Two Swedish architects, Sine Lindholm and Mads-Ulrik Husum, have designed a multi-tiered indoor garden pavilion called ‘Growroom’ while working for Space10 – Ikea’s product development lab that explores sustainable urban living concepts. Capable of growing enough food for an entire neighborhood in one harvest, Space10’s Growroom is part of an ever-increasing list of successful eco-friendly launches from the home décor giant. The main objective: to provide a local food source for cities with minimal outdoor space.
“We could produce food of the highest quality that tastes better, is much more nutritional, fresh, organic and healthy.”
Ikea’s Space10 Lab
From the Flatpack refugee shelter to its biodegradable mushroom-based packaging, Space10’s green design innovation is having a widespread impact throughout the world. Backed by a Creative Common Attribution 4.0 International License, Ikea’s Growroom is an open-source plan available to download for anyone interested in building an “urban farm pavilion.” Ikea is renown for aligning its product development alongside its mission to help build a sustainable future.
The Open Source Growroom Plan
“It doesn’t make sense to promote local food production and then start shipping it across oceans and continents,” according to Space10’s open source plan. So instead of seeking profits, Ikea decided to make an investment in sustainable living. This empowers people living in crowded cities to maximize their living space and at the same time, “spur local communities to grow and source food to share.” Imagine being able to walk into your sunroom and being able to make dinner out of fresh garden vegetables – without heading to the market.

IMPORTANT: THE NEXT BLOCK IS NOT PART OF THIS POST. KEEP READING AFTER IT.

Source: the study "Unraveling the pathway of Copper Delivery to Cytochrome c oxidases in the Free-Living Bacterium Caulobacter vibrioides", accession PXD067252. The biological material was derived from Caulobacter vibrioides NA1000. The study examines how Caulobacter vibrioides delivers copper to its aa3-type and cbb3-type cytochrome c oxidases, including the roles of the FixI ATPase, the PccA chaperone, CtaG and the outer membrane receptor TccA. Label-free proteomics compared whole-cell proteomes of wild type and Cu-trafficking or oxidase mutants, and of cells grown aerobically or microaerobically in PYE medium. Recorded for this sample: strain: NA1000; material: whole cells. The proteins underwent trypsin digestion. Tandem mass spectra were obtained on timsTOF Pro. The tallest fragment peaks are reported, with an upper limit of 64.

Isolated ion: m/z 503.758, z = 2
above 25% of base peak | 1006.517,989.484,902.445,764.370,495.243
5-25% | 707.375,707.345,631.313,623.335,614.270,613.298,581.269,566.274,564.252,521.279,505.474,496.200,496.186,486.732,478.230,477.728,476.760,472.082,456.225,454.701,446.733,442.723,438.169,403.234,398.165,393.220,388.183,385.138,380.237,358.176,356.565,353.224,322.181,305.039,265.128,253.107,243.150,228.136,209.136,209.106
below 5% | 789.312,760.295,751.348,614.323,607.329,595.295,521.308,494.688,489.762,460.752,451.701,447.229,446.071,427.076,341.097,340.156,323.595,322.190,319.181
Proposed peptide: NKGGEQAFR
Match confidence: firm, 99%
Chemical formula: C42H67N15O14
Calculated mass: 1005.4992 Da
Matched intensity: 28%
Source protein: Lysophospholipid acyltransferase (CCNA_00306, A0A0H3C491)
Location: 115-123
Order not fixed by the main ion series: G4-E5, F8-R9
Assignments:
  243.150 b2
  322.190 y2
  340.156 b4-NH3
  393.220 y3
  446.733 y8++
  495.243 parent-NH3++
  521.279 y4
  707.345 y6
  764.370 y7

“The challenge is that traditional farming takes up a lot of space and space is a scarce resource in our urban environments.”
“It is designed to support our everyday sense of well-being in the cities by creating a small oasis or ‘pause’ architecture in our high paced societal scenery and enables people to connect with nature as we smell and taste the abundance of herbs and plants,” Space10 explains in its open source plan. With only 17 steps to construct the spherical tower made out of plywood, users can assemble the 9 by 8.2-foot free-standing Growroom with two rubber hammers, a screwdriver, and “a visit to your local fab lab or maker space with a CNC milling machine.” Does the setup process sound overwhelming – especially the “finding a local fab lab” part?
According to an article in The Farm, users that are concerned about finding a CNC milling machine should rest easy: “A new generation of technologies such as 3D additive and subtractive manufacturing to laser cutting and surface-mount manufacture is available to the public in fab labs and maker spaces in any major city.” If you take a look at the “review comments” from the article written in The Farm, you’ll see a slew of fab labs offering their services.
Sustainable Solutions for Urban Living
Growroom reduces food miles, diminishes our carbon footprint, protects our food from pesticides, and teaches children about indoor gardening. Designed to minimize space especially in smaller living quarters, Space10 created an indoor garden that is fully customizable. The interlocking plywood pieces and Creative Common license make Growroom’s downloadable assembly instructions rather easy to follow. Once assembled, you have a green space that is architecturally impressive.
Ikea, once again, is proving to be one of the leading innovators when it comes to consumer eco-technology. Space10’s new Growroom is poised to disrupt an industry way too reliant on supermarkets for their fruits and vegetables.